Following the Beauty | Opinion

Photo via Pixabay.

Last night we enjoyed homemade pizza and ice cream sundaes as we watched for a second time the delightful movie “Red, White, and Royal Blue.” What fun.

Ray and I have an early dinner on TV tables with Sebastian lying on the ottoman in front of us. We either watch a series or a movie. We’re always pleased when they have a gay character. Everything is close captioned. 

Our lives are not without challenges. We’re both scheduled for surgeries this summer. But the pain we carry around with us doesn’t diminish the joy we experience day to day, nor the gratitude we have for our lives.

“Thank you for pointing out the beauty you see around us,” Ray said to me this morning. “When I look around, I see what needs to be done.”

When we die, we’re not going to be thinking about gutters we wish we had cleaned out, but rather the snapshots we’ve taken with our focus on the moment — the dog leaping elegantly into the pool, laughing with friends, gazing at your spouse throughout the day. There’s the beauty.

The “Tao Te Ching” tells us that when we call some things beautiful, other things become ugly; that in order for there to be a “high” there has to be a corresponding “low.” I understand but disagree. What if everything is beautiful? The beauty of a red hibiscus doesn’t diminish the beauty of a “weed.” One landscaper referred to weeds as “misplaced flowers.”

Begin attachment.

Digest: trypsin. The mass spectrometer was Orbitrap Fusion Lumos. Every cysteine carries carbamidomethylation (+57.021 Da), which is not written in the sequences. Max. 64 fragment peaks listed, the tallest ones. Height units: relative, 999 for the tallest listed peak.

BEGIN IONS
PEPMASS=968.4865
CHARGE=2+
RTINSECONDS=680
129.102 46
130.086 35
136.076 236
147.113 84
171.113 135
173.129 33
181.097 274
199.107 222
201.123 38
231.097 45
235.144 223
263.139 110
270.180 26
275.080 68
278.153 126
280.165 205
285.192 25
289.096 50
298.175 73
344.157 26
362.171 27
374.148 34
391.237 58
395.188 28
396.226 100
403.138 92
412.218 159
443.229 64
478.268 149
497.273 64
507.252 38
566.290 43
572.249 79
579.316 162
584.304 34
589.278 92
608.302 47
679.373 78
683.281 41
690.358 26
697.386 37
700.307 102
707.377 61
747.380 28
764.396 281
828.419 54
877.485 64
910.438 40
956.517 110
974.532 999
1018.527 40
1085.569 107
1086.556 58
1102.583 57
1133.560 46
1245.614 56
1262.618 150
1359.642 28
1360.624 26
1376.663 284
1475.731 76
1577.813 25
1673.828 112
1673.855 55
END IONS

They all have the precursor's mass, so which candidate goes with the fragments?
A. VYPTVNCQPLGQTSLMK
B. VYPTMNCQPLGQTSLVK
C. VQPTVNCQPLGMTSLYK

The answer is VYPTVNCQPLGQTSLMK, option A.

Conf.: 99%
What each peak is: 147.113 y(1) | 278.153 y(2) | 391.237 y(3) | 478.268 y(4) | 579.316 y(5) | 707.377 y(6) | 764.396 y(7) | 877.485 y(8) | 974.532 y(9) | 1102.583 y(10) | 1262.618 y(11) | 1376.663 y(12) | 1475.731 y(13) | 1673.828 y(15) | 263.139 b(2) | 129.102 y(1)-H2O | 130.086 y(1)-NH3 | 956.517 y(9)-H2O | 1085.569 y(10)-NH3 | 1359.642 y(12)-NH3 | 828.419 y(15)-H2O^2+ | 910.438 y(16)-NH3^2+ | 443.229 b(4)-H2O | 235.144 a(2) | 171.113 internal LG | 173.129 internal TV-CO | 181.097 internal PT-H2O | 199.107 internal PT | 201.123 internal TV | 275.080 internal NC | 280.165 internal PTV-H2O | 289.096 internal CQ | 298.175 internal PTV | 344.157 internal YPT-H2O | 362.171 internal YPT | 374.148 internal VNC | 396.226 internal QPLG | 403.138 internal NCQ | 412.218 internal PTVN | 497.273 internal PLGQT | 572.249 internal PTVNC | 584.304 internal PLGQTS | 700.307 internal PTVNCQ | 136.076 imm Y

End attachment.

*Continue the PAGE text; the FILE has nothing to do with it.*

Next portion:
Everything is beautiful in its own way. Dolly Parton wrote the lyrics to the song made famous by Ray Stevens

“Words can’t describe what I feel inside when I see the beauty in each coming day. What my eyes behold can’t be bought or sold. Everything is beautiful in its own way.”

When I was a younger man, my eyes and mind were well-trained to spot what was not “right”— what picture frame needed straightening, what bush needed trimming, what glass top tables needed cleaning. I can’t tell you when or why the transition happened, but my mind no longer seeks out the “imperfect.” 

Being aware that my future in this human form is limited, evidenced by the breakdown of my body, I now take my time bringing to mind and heart the kaleidoscope of my life, which I do with enormous gratitude. I now see how exquisitely the produce employee has stacked the apples, the dusting of sparkles on the cashier’s purple fingernails, the unique gray-green color of the car parked beside mine. None of that makes other piles of produce, fingernails, or cars ugly. 

As I sit and write this in the physical therapist’s facilities, my left leg throbbing in sciatic pain, my focus is on the two guys sitting nearby. They’re straight white men with boats talking enthusiastically about what they did over the holiday. There’s beauty there too, straight men expressing feelings, but probably not something I’ll think about on my deathbed.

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